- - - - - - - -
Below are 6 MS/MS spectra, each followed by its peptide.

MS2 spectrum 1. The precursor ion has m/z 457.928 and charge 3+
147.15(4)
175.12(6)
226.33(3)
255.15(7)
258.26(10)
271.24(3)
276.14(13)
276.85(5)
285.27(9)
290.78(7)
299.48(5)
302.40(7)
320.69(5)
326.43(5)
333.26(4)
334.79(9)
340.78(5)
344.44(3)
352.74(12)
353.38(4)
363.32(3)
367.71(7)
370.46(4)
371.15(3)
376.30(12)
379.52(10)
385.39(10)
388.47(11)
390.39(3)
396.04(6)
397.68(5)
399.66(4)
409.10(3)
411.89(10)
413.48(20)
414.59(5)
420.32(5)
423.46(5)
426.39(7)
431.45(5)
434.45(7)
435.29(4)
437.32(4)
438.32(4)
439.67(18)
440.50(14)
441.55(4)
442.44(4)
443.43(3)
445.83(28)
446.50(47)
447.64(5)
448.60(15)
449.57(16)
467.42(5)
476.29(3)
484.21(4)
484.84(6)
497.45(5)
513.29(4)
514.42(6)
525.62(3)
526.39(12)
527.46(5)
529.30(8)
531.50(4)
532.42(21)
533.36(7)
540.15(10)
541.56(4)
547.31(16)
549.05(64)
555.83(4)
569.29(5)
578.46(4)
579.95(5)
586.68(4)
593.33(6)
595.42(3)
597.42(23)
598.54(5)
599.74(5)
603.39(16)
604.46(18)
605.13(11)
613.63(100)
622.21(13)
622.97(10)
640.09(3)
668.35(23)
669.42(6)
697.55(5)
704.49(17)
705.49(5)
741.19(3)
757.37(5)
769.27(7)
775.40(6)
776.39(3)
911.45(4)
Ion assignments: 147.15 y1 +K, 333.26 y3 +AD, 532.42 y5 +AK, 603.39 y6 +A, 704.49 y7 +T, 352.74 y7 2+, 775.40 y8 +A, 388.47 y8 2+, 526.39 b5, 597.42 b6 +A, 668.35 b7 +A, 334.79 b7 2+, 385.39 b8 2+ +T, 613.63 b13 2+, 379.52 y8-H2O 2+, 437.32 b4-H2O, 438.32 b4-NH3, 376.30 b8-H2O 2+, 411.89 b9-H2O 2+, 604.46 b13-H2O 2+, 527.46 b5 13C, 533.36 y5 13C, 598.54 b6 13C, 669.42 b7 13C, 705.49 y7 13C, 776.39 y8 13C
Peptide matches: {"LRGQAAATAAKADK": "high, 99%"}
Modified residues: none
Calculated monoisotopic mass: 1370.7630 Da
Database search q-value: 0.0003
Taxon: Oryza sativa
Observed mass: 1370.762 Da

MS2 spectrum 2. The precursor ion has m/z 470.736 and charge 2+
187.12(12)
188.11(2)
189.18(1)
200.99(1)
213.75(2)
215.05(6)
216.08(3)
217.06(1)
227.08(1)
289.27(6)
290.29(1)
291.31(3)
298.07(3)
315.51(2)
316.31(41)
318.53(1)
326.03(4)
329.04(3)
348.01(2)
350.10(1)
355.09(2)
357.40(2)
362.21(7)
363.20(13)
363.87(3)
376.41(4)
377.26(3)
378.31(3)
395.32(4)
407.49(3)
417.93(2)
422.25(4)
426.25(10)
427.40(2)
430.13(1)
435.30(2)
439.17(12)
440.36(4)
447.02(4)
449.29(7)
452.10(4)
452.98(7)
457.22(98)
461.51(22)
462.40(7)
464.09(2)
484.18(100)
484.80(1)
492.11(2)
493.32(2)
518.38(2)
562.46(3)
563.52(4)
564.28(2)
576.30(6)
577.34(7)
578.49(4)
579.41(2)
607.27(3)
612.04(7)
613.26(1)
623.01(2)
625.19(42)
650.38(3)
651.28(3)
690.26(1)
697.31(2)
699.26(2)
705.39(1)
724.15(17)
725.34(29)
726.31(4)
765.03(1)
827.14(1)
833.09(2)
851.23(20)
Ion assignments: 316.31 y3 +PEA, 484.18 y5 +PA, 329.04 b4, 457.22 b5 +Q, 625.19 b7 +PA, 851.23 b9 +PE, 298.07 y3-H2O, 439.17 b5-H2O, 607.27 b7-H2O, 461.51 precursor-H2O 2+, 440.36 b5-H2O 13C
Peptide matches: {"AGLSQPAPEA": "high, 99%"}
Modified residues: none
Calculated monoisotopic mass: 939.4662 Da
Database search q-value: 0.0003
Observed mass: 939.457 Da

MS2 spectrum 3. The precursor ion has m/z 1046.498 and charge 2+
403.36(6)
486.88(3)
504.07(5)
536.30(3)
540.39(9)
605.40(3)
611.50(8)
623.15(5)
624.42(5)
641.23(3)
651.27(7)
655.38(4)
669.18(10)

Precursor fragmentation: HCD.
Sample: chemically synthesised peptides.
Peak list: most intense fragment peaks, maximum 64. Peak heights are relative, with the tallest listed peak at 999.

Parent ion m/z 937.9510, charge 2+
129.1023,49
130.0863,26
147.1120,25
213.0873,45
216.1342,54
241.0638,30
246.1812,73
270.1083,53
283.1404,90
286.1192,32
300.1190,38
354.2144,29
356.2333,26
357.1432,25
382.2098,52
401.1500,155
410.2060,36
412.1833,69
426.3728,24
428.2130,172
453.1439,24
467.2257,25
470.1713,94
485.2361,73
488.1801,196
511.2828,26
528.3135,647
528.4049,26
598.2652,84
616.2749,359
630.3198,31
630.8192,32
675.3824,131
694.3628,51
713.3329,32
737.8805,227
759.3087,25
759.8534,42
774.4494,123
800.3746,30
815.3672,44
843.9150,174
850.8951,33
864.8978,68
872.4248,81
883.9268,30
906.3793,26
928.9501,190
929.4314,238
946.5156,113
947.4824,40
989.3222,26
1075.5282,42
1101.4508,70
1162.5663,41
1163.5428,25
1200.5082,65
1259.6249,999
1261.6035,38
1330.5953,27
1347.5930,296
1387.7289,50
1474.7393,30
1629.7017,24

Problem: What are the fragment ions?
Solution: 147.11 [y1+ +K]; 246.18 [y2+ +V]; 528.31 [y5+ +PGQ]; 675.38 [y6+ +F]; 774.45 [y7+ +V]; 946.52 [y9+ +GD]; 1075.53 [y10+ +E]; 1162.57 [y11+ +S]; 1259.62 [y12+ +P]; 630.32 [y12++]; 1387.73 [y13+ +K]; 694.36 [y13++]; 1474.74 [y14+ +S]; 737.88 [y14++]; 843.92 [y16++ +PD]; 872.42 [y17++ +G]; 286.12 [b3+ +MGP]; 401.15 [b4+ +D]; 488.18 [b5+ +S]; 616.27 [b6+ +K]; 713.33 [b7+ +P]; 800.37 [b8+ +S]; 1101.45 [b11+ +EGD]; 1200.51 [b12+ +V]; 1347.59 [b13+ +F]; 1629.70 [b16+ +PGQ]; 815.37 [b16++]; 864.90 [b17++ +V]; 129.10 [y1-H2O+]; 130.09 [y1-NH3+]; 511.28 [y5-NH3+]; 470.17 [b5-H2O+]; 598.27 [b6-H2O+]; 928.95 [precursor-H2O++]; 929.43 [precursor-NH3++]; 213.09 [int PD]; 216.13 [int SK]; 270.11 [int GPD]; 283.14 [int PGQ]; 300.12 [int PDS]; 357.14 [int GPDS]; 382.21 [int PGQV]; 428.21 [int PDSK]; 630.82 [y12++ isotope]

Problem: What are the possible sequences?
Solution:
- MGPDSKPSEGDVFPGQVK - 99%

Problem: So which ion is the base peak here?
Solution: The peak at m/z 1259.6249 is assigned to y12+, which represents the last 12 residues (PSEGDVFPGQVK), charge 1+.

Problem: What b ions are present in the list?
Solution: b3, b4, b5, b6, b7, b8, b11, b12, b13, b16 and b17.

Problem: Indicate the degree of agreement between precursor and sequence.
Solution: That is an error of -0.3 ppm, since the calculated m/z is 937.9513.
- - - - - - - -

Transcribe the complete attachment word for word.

Below are 6 MS/MS spectra, each followed by its peptide.

MS2 spectrum 1. The precursor ion has m/z 457.928 and charge 3+
147.15(4)
175.12(6)
226.33(3)
255.15(7)
258.26(10)
271.24(3)
276.14(13)
276.85(5)
285.27(9)
290.78(7)
299.48(5)
302.40(7)
320.69(5)
326.43(5)
333.26(4)
334.79(9)
340.78(5)
344.44(3)
352.74(12)
353.38(4)
363.32(3)
367.71(7)
370.46(4)
371.15(3)
376.30(12)
379.52(10)
385.39(10)
388.47(11)
390.39(3)
396.04(6)
397.68(5)
399.66(4)
409.10(3)
411.89(10)
413.48(20)
414.59(5)
420.32(5)
423.46(5)
426.39(7)
431.45(5)
434.45(7)
435.29(4)
437.32(4)
438.32(4)
439.67(18)
440.50(14)
441.55(4)
442.44(4)
443.43(3)
445.83(28)
446.50(47)
447.64(5)
448.60(15)
449.57(16)
467.42(5)
476.29(3)
484.21(4)
484.84(6)
497.45(5)
513.29(4)
514.42(6)
525.62(3)
526.39(12)
527.46(5)
529.30(8)
531.50(4)
532.42(21)
533.36(7)
540.15(10)
541.56(4)
547.31(16)
549.05(64)
555.83(4)
569.29(5)
578.46(4)
579.95(5)
586.68(4)
593.33(6)
595.42(3)
597.42(23)
598.54(5)
599.74(5)
603.39(16)
604.46(18)
605.13(11)
613.63(100)
622.21(13)
622.97(10)
640.09(3)
668.35(23)
669.42(6)
697.55(5)
704.49(17)
705.49(5)
741.19(3)
757.37(5)
769.27(7)
775.40(6)
776.39(3)
911.45(4)
Ion assignments: 147.15 y1 +K, 333.26 y3 +AD, 532.42 y5 +AK, 603.39 y6 +A, 704.49 y7 +T, 352.74 y7 2+, 775.40 y8 +A, 388.47 y8 2+, 526.39 b5, 597.42 b6 +A, 668.35 b7 +A, 334.79 b7 2+, 385.39 b8 2+ +T, 613.63 b13 2+, 379.52 y8-H2O 2+, 437.32 b4-H2O, 438.32 b4-NH3, 376.30 b8-H2O 2+, 411.89 b9-H2O 2+, 604.46 b13-H2O 2+, 527.46 b5 13C, 533.36 y5 13C, 598.54 b6 13C, 669.42 b7 13C, 705.49 y7 13C, 776.39 y8 13C
Peptide matches: {"LRGQAAATAAKADK": "high, 99%"}
Modified residues: none
Calculated monoisotopic mass: 1370.7630 Da
Database search q-value: 0.0003
Taxon: Oryza sativa
Observed mass: 1370.762 Da

MS2 spectrum 2. The precursor ion has m/z 470.736 and charge 2+
187.12(12)
188.11(2)
189.18(1)
200.99(1)
213.75(2)
215.05(6)
216.08(3)
217.06(1)
227.08(1)
289.27(6)
290.29(1)
291.31(3)
298.07(3)
315.51(2)
316.31(41)
318.53(1)
326.03(4)
329.04(3)
348.01(2)
350.10(1)
355.09(2)
357.40(2)
362.21(7)
363.20(13)
363.87(3)
376.41(4)
377.26(3)
378.31(3)
395.32(4)
407.49(3)
417.93(2)
422.25(4)
426.25(10)
427.40(2)
430.13(1)
435.30(2)
439.17(12)
440.36(4)
447.02(4)
449.29(7)
452.10(4)
452.98(7)
457.22(98)
461.51(22)
462.40(7)
464.09(2)
484.18(100)
484.80(1)
492.11(2)
493.32(2)
518.38(2)
562.46(3)
563.52(4)
564.28(2)
576.30(6)
577.34(7)
578.49(4)
579.41(2)
607.27(3)
612.04(7)
613.26(1)
623.01(2)
625.19(42)
650.38(3)
651.28(3)
690.26(1)
697.31(2)
699.26(2)
705.39(1)
724.15(17)
725.34(29)
726.31(4)
765.03(1)
827.14(1)
833.09(2)
851.23(20)
Ion assignments: 316.31 y3 +PEA, 484.18 y5 +PA, 329.04 b4, 457.22 b5 +Q, 625.19 b7 +PA, 851.23 b9 +PE, 298.07 y3-H2O, 439.17 b5-H2O, 607.27 b7-H2O, 461.51 precursor-H2O 2+, 440.36 b5-H2O 13C
Peptide matches: {"AGLSQPAPEA": "high, 99%"}
Modified residues: none
Calculated monoisotopic mass: 939.4662 Da
Database search q-value: 0.0003
Observed mass: 939.457 Da

MS2 spectrum 3. The precursor ion has m/z 1046.498 and charge 2+
403.36(6)
486.88(3)
504.07(5)
536.30(3)
540.39(9)
605.40(3)
611.50(8)
623.15(5)
624.42(5)
641.23(3)
651.27(7)
655.38(4)
669.18(10)

Precursor fragmentation: HCD.
Sample: chemically synthesised peptides.
Peak list: most intense fragment peaks, maximum 64. Peak heights are relative, with the tallest listed peak at 999.

Parent ion m/z 937.9510, charge 2+
129.1023,49
130.0863,26
147.1120,25
213.0873,45
216.1342,54
241.0638,30
246.1812,73
270.1083,53
283.1404,90
286.1192,32
300.1190,38
354.2144,29
356.2333,26
357.1432,25
382.2098,52
401.1500,155
410.2060,36
412.1833,69
426.3728,24
428.2130,172
453.1439,24
467.2257,25
470.1713,94
485.2361,73
488.1801,196
511.2828,26
528.3135,647
528.4049,26
598.2652,84
616.2749,359
630.3198,31
630.8192,32
675.3824,131
694.3628,51
713.3329,32
737.8805,227
759.3087,25
759.8534,42
774.4494,123
800.3746,30
815.3672,44
843.9150,174
850.8951,33
864.8978,68
872.4248,81
883.9268,30
906.3793,26
928.9501,190
929.4314,238
946.5156,113
947.4824,40
989.3222,26
1075.5282,42
1101.4508,70
1162.5663,41
1163.5428,25
1200.5082,65
1259.6249,999
1261.6035,38
1330.5953,27
1347.5930,296
1387.7289,50
1474.7393,30
1629.7017,24

Problem: What are the fragment ions?
Solution: 147.11 [y1+ +K]; 246.18 [y2+ +V]; 528.31 [y5+ +PGQ]; 675.38 [y6+ +F]; 774.45 [y7+ +V]; 946.52 [y9+ +GD]; 1075.53 [y10+ +E]; 1162.57 [y11+ +S]; 1259.62 [y12+ +P]; 630.32 [y12++]; 1387.73 [y13+ +K]; 694.36 [y13++]; 1474.74 [y14+ +S]; 737.88 [y14++]; 843.92 [y16++ +PD]; 872.42 [y17++ +G]; 286.12 [b3+ +MGP]; 401.15 [b4+ +D]; 488.18 [b5+ +S]; 616.27 [b6+ +K]; 713.33 [b7+ +P]; 800.37 [b8+ +S]; 1101.45 [b11+ +EGD]; 1200.51 [b12+ +V]; 1347.59 [b13+ +F]; 1629.70 [b16+ +PGQ]; 815.37 [b16++]; 864.90 [b17++ +V]; 129.10 [y1-H2O+]; 130.09 [y1-NH3+]; 511.28 [y5-NH3+]; 470.17 [b5-H2O+]; 598.27 [b6-H2O+]; 928.95 [precursor-H2O++]; 929.43 [precursor-NH3++]; 213.09 [int PD]; 216.13 [int SK]; 270.11 [int GPD]; 283.14 [int PGQ]; 300.12 [int PDS]; 357.14 [int GPDS]; 382.21 [int PGQV]; 428.21 [int PDSK]; 630.82 [y12++ isotope]

Problem: What are the possible sequences?
Solution:
- MGPDSKPSEGDVFPGQVK - 99%

Problem: So which ion is the base peak here?
Solution: The peak at m/z 1259.6249 is assigned to y12+, which represents the last 12 residues (PSEGDVFPGQVK), charge 1+.

Problem: What b ions are present in the list?
Solution: b3, b4, b5, b6, b7, b8, b11, b12, b13, b16 and b17.

Problem: Indicate the degree of agreement between precursor and sequence.
Solution: That is an error of -0.3 ppm, since the calculated m/z is 937.9513.